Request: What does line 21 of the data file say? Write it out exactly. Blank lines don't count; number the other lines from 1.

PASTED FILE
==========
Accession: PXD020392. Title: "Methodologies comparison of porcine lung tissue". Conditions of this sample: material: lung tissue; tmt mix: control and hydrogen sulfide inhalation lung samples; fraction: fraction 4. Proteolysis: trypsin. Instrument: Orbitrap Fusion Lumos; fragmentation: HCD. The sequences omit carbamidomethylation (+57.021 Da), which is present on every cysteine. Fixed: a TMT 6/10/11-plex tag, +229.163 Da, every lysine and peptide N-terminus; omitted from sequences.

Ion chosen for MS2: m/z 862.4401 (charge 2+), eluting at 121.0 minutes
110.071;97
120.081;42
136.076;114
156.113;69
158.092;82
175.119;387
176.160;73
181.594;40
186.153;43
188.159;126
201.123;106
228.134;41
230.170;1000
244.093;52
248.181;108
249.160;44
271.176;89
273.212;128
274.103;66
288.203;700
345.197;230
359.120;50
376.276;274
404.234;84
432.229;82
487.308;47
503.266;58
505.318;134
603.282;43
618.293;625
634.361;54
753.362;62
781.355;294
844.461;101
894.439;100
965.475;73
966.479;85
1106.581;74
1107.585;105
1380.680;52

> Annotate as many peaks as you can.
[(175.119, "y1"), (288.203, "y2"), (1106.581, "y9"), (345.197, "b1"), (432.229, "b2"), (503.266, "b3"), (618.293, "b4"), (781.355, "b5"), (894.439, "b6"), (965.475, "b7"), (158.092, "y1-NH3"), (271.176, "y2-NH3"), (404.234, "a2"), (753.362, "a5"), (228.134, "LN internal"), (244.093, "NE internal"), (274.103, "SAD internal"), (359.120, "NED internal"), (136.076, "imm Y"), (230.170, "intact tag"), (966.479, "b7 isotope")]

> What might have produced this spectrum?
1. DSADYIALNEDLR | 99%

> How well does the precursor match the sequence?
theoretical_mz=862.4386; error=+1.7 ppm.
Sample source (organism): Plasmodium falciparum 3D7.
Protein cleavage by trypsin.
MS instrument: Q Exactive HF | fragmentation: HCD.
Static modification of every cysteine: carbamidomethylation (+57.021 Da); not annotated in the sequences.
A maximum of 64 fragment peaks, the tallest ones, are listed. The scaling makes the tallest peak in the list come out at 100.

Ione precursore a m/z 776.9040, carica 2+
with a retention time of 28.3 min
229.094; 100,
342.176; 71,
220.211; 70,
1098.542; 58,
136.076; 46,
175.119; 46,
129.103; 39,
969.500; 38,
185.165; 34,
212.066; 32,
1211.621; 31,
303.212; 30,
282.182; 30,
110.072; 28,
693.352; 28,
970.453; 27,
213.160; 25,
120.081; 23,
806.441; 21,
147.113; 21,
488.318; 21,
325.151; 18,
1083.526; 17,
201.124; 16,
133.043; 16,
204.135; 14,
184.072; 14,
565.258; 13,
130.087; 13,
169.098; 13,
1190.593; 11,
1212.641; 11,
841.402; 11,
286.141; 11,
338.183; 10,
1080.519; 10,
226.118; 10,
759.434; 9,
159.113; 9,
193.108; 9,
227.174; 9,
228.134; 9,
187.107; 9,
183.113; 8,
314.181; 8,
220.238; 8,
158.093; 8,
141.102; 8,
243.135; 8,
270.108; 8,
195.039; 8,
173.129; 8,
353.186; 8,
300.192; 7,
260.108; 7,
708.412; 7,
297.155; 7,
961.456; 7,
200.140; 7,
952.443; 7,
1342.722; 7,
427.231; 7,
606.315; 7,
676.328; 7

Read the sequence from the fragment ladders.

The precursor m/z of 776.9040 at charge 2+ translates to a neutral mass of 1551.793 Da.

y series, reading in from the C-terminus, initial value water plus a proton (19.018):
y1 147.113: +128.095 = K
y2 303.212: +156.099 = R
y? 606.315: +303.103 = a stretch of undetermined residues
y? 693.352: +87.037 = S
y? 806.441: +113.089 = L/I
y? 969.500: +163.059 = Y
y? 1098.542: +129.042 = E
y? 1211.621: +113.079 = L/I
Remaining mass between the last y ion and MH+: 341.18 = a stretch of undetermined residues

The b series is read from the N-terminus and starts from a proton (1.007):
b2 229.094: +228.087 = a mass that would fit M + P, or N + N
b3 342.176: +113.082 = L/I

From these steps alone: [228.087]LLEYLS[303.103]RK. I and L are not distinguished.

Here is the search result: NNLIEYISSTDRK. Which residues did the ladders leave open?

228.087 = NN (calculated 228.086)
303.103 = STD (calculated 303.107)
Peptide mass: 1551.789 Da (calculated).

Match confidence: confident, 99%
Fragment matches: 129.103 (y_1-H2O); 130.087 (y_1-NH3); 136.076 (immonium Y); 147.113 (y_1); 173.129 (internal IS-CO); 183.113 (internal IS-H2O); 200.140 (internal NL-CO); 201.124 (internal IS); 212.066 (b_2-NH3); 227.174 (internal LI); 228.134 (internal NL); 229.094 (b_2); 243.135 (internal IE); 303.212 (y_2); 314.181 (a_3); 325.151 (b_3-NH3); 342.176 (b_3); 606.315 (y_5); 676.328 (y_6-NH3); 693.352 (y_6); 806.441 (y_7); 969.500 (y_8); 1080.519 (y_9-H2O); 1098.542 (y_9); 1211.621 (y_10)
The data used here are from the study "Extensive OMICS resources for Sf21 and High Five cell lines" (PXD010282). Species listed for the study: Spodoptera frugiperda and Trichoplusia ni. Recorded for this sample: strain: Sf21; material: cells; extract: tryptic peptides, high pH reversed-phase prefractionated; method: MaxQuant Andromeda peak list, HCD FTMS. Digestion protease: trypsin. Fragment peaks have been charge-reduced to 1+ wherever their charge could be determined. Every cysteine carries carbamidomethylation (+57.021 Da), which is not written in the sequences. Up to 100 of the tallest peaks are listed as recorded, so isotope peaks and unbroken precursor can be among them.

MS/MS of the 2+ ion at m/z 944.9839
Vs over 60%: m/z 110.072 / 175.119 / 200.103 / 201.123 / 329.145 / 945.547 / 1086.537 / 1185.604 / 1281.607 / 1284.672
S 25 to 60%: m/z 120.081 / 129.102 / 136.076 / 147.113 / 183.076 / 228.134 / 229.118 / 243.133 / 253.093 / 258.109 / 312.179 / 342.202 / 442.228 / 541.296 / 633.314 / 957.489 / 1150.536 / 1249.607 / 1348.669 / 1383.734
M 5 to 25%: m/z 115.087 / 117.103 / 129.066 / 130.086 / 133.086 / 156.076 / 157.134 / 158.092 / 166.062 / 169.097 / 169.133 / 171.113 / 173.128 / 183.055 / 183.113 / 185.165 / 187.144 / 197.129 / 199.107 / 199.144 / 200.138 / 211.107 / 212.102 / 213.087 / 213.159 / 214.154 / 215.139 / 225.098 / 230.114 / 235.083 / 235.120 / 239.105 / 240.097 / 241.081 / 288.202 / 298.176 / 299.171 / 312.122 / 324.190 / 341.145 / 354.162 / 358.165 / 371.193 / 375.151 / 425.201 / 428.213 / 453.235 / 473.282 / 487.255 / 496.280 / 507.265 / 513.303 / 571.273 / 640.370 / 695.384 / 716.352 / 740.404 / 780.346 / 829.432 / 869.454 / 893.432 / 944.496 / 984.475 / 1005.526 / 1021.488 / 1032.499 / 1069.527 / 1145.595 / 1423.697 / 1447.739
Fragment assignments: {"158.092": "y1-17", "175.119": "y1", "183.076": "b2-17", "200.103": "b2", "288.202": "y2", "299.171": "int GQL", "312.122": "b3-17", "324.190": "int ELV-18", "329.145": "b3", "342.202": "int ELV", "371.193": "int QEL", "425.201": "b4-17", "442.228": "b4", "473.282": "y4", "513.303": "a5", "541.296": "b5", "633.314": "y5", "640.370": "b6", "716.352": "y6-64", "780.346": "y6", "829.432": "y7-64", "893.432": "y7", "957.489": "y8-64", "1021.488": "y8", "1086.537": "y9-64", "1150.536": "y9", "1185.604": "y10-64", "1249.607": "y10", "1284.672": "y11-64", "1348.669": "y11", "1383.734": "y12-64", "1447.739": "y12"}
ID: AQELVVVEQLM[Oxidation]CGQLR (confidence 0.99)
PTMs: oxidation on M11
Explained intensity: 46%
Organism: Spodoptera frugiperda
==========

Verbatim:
274.103;66